Just because I own slaves doesn’t mean I’m racist.
Your father speaks of his youth with revelry. Spills his life across the table like an overturned drink, covering everything. Your mother doesn’t speak. Any stories of her premarital life come from your father’s mouth.
This is my angry black woman poem. It’s loud. It’s angry. It’s black. It’s woman. It’s loud and it’s angry and it’s black and it’s woman because y’all love to watch us be loud and angry and black and woman.
How to succeed in heartbreak without really trying: First, do nothing. Become one with your couch.
You were at the hospital when I was born. There must’ve been something about three generations being in one room that made history seem tangible. So easy to touch. So easy to hold.
Black privilege is the hung elephant swinging in the room.
I almost forgot what it feels like to be loved because I loved to be Liked.
Y’all don’t know nothing ‘bout a scorned, burnt body.
Poems are bullshit. Unless they are screamed or howled or thrown in your face.
My mother tells me to fix my hair. And by “fix” she means straighten. She means whiten.
“There are women who men fall in love with,” I tell him. “And then there are the rest of us.”
I can’t believe
no one else can hear
I am screaming
inside my head.
You tell me, “Loosen your tongue. Make it lighter.”
As if I ever complained about carrying my history in my mouth.
It’s hard to see an invincible man break.
Mom, my depression is a shape-shifter. One day, it is as small as a firefly in the palm of a bear. The next, it’s the bear.
Love can only be described the way it is lived: in parts, hoping that the whole makes sense even though we know none of the pieces do.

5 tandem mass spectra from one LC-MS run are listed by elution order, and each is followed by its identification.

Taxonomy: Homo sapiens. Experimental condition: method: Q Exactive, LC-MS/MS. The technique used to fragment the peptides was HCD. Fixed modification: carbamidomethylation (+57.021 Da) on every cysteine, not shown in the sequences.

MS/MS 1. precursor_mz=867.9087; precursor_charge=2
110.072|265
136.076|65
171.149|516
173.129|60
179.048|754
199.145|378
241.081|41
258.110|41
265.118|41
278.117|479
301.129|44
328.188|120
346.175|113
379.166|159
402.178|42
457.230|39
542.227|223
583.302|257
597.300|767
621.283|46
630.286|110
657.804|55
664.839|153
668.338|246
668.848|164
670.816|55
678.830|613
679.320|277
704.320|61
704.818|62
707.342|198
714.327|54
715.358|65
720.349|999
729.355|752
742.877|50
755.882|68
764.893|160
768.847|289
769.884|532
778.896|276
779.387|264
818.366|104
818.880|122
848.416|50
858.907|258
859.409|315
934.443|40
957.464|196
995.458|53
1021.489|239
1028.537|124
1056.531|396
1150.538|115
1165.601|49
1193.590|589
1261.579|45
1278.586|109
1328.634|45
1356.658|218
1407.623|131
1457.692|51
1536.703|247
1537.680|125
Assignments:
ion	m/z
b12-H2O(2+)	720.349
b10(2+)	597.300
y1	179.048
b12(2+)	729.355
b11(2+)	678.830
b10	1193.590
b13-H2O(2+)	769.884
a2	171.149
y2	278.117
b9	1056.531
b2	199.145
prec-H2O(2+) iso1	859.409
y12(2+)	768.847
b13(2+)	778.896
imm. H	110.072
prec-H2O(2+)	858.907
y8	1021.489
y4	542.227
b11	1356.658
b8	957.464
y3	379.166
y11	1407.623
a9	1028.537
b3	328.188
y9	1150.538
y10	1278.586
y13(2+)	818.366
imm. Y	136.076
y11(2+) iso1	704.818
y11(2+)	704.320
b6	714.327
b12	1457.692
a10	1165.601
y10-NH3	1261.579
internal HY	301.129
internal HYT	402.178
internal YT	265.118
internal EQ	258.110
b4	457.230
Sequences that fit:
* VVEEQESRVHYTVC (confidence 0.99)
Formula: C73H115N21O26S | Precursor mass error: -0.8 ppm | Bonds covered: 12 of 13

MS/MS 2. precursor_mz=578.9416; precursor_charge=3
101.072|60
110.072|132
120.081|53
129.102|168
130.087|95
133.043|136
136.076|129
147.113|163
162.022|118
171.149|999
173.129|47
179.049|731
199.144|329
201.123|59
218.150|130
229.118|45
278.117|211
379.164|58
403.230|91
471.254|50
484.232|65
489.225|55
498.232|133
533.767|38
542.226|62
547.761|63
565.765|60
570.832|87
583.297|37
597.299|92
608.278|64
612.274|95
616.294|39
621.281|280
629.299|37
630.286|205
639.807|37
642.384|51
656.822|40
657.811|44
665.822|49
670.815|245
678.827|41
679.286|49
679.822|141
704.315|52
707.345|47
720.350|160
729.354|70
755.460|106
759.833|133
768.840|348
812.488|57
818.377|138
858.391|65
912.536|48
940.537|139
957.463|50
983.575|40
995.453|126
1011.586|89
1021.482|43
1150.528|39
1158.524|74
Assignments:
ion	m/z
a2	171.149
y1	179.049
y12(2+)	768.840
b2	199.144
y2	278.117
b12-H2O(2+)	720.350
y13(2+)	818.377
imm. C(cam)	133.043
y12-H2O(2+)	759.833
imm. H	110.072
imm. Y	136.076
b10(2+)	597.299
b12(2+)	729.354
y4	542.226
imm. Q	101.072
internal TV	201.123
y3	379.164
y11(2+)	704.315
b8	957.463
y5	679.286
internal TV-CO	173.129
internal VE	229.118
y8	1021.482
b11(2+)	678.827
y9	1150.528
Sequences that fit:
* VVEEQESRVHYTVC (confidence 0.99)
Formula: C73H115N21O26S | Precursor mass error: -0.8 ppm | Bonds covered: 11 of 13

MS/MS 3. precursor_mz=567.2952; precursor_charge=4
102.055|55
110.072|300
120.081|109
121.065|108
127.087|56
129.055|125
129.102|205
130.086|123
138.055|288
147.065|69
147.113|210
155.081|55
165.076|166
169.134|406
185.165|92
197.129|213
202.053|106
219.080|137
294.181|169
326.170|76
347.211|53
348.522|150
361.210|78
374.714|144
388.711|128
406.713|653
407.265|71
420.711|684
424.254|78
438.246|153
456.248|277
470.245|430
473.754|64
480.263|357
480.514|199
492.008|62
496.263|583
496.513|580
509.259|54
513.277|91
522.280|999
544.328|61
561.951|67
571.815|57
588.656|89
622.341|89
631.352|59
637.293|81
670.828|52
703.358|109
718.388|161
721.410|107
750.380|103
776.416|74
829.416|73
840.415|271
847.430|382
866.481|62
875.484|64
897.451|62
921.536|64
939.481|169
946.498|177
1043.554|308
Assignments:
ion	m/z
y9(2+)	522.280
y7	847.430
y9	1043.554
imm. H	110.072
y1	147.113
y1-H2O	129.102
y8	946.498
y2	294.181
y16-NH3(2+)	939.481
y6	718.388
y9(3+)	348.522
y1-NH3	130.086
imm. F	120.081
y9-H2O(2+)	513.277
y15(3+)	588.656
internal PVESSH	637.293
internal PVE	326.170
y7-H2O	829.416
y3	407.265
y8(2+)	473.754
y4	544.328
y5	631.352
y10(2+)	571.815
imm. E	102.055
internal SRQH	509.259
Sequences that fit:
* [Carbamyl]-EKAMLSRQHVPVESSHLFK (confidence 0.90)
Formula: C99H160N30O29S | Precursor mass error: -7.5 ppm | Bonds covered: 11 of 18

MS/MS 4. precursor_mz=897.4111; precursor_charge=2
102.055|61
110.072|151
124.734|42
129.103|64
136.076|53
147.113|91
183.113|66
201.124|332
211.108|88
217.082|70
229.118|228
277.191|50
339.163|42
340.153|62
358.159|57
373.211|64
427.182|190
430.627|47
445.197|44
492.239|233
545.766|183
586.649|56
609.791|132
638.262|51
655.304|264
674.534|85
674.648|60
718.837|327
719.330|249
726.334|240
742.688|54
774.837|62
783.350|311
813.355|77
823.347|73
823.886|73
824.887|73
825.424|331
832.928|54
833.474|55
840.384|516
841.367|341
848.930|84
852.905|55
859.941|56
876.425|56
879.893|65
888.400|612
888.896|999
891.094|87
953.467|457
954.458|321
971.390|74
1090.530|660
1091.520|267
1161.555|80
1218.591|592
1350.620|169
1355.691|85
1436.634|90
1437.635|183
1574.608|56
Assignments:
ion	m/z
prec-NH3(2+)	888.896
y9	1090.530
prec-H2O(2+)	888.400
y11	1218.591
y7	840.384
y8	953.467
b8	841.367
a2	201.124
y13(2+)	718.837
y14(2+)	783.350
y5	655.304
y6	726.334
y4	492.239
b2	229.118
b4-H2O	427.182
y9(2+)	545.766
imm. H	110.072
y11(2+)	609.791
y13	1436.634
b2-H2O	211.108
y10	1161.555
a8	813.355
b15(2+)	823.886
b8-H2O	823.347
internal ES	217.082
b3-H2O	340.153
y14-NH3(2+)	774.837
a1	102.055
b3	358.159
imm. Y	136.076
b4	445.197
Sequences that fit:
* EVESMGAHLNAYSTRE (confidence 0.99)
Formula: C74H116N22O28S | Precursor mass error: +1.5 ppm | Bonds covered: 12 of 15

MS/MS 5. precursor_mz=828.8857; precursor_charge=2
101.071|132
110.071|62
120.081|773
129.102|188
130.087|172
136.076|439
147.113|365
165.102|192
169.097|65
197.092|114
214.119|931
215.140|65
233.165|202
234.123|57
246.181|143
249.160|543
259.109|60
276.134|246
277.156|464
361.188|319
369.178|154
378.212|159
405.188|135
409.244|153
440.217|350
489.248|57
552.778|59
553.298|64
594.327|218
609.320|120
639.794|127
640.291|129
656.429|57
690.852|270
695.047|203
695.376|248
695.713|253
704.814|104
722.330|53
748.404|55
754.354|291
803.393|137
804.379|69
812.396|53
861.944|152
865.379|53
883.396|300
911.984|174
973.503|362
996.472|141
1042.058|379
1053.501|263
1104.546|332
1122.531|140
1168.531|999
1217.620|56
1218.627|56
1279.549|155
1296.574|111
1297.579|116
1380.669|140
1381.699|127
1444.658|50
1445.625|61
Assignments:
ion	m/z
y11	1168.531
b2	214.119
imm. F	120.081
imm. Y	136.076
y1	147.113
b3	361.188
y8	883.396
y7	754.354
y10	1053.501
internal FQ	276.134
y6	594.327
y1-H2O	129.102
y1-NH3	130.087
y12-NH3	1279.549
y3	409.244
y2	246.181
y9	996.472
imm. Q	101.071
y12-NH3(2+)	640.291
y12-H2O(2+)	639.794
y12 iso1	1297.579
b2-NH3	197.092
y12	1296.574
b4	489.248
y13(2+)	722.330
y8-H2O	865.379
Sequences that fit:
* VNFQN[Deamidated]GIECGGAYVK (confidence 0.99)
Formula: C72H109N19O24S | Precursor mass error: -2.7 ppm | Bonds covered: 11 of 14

I can count the number of times I’ve prayed on one hand.
A lullaby sung by the steak knife to my sister: Hush little baby, come find me. Sneak tiptoe quiet to the kitchen where I’m catching all that moonlight in my teeth.
And then there was that time she had me cornered in the kitchen, back against the wall and she got so close I could smell the potato chips on her breath. And she was yelling, “Hit me! Hit me! Hit me! Do it! Do it! Hit me now!”
My roommate doesn’t remember being found passed out in a snow bank in the middle of the night, a block from our house.
Ojichama is what I call my Japanese grandfather. In 1945, his Tokyo home was burned to the ground. Grampy is what I call my American grandfather. In 1945, he was serving on the aircraft carrier USS Shangri-La, sending off America fighter pilots to burn down Japanese houses.
Dear Dennis, I still think of you. Dear Andre, I saw you kiss her. Haven’t looked back. Dear Patrick, You’re just too young. Dear Eric, I said horrible things about you. Your teeth are fine, it’s the rest of you I don’t like.
Everyone wants to give a writer the perfect notebook. Over the years, I’ve acquired stacks.